Monday, August 14, 2017

Marengo mat, brand new

This is what we'll try on Thursday the 24th, Marengo. The paint is still wet on this canvas mat, 5 X 4 feet. I have some small details to add when it is dry.

The crossroads (perhaps better called a fork) is where Desaix put in the counter-attack that wrecked the hitherto victorious Austrians. I'm working with brigades as basic units, each base = 500 troops and 12 to 18 guns. The Austrians will use the 18 guns per base due to the small caliber of most of them (3 lb). Also most of them were battalion guns and so did not have the command structure to mass and move. That's my story and I'm sticking to it.

It will be a first test of my nascent scenario and we'll see if it needs work. The map is based on the detailed maps in the Osprey Marengo book by Hollins. I've played Marengo over the years with Volley & Bayonet and a since abandoned home-brew set, among others. Having a really detailed map makes a big difference - all the marsh and vineyards! I recall the first map I ever saw, in the West Point Atlas of Napoleonic Wars. It shows mostly open ground with a spurious ridge running down the center of the field.

Friday, August 11, 2017

Kurudere 1854, one more time (with feeling)

Last night the Corlears Hook Fencibles took a second try at the 1854 Crimean War battle of Kurudere using the Bloody Big Battles rules. Since we don’t have the right troops, Blucher’s Prussians stood in for the Russians while 1870 French played the part of Turks. Be warned, uniform heresy is revealed in the photos below. I led the Turks, aided by Rick while Jay led the Russians, aided by Ken. Rick missed the last session. Everyone else switched sides since then. The culprits can be seen below.
This battle in the Caucasus was fought between Russians and a large, poorly led Turkish army that was trying to raise the siege of Kars, a major fortress.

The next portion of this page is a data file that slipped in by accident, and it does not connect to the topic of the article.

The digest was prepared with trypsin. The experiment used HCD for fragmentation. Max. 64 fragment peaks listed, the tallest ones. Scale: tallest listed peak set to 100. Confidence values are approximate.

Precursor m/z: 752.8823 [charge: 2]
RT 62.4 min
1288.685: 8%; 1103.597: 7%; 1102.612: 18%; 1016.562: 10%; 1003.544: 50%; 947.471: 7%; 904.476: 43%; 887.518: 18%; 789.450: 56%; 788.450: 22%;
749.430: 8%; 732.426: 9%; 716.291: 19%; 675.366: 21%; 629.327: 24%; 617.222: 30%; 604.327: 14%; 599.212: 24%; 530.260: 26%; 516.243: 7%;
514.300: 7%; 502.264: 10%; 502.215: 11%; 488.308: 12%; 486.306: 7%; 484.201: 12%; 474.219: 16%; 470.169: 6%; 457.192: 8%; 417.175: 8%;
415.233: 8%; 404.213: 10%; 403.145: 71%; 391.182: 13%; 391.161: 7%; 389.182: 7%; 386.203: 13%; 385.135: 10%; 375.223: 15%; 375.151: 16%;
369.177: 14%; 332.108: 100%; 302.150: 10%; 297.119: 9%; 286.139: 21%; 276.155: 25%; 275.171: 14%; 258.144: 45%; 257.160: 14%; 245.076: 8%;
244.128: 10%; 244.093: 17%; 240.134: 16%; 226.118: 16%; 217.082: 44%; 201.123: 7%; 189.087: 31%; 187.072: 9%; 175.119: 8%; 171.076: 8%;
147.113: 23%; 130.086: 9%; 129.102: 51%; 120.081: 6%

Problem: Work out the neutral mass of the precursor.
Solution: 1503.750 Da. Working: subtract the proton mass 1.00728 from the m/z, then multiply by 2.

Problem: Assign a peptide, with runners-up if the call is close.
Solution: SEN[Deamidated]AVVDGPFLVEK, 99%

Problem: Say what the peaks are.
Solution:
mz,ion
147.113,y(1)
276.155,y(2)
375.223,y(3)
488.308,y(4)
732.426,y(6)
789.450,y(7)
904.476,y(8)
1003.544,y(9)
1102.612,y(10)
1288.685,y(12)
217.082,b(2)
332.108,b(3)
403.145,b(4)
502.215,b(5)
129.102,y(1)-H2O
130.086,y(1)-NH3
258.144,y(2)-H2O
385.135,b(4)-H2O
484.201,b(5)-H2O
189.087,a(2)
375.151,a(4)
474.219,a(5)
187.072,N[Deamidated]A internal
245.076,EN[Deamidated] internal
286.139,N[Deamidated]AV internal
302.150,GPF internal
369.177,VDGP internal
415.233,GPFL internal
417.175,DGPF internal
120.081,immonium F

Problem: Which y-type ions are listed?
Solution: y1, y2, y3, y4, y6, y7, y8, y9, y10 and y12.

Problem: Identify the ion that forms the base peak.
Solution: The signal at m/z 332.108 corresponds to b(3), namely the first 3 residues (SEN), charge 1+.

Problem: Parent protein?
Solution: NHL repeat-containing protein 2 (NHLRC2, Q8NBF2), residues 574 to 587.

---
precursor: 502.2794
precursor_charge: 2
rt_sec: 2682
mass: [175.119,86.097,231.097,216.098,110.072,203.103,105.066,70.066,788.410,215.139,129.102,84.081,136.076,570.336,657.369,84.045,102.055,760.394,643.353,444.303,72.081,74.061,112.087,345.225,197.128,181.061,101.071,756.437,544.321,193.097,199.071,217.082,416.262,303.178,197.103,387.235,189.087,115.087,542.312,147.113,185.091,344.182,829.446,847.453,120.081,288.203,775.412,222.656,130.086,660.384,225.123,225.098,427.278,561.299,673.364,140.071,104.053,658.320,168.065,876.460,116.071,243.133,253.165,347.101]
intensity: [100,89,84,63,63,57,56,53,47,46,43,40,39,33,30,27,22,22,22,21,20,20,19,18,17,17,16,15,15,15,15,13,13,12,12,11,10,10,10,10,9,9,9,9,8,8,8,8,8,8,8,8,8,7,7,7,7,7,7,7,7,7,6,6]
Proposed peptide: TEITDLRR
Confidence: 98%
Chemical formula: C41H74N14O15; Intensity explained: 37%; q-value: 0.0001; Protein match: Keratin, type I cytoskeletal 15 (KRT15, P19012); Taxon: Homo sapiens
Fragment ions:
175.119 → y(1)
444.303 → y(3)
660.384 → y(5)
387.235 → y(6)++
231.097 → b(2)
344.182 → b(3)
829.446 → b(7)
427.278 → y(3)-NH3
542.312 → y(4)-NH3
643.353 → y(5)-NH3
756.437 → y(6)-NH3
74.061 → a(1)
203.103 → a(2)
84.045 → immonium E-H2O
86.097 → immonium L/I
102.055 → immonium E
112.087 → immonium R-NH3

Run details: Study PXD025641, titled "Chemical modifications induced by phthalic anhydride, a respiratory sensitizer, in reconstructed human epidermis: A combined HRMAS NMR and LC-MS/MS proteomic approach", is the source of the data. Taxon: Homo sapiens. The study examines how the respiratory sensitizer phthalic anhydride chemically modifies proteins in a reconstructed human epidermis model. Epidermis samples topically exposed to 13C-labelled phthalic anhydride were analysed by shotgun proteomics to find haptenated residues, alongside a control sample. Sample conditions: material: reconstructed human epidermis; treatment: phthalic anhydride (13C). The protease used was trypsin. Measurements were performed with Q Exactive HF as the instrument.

The situation started as a tie; each side needed to capture an objective (blue and red stars) for a win. The Turks moved first.

By the third turn Turkish artillery started to find the range and the Istanbul Rifles caused some damage to the Russians.
Russian light cavalry attacked the Rifles front and flank. The rifles emptied their cartridge boxes into the front group and routed them; then the flanking force rode them down. It was a short but brilliant fight.
Turkish reinforcements arrived and made life stressful for the Russians.

I figured the battered Tula Regiment was toast and charged. It seems the Turkish attack wasn’t very impressive (die roll 1) while the Russians fought like heroes (die roll 6). I was lucky my attack was only repulsed and not handled worse.

And then we seized an objective!
And what a charge the Redif made!

I figured the Russian flanking move around the Turkish right was toast. Again, I had not figured on the lackadaisical Turkish cavalry (rolled a 1) and the valiant Russians (rolled a 5).
Rick kept up the pressure on the Turkish left, hampered by crappy dice.

The caption below is wrong – the Turkish cavalry was defeated with loss.

The Turkish cavalry rallied and attacked, a mistake as it turned out.

The situation was still a tie as the Russians started their half of the last turn. There was a slim chance that the Belevski Regiment (disrupted, low on ammo and spent) might rout the equally beat up Arabistany unit in front of them that the Russians could take the Karaval plateau and win the game. When those tired worthies refused to charge we called the game a tie and stopped.

We played for 2 hours and 15 minutes before dinner, and slightly over an hour after for about 3 hours and 20 minutes. The game was a blast. I have ordered Rank & File 15mm Turks and hope that next time we play this they will be on the table instead of French. Do not hold your breath.

Turkish losses were 7 infantry with 1 ran off, and 5 cavalry with 2 ran off. The Russians lost 10 infantry stands with 1 ran off, and 6 cavalry with 4 ran off. It makes no difference in the game but we Turks consoled ourselves with having caused more Russian losses.

Next game will be in two weeks. We’ll see what ends up on the table.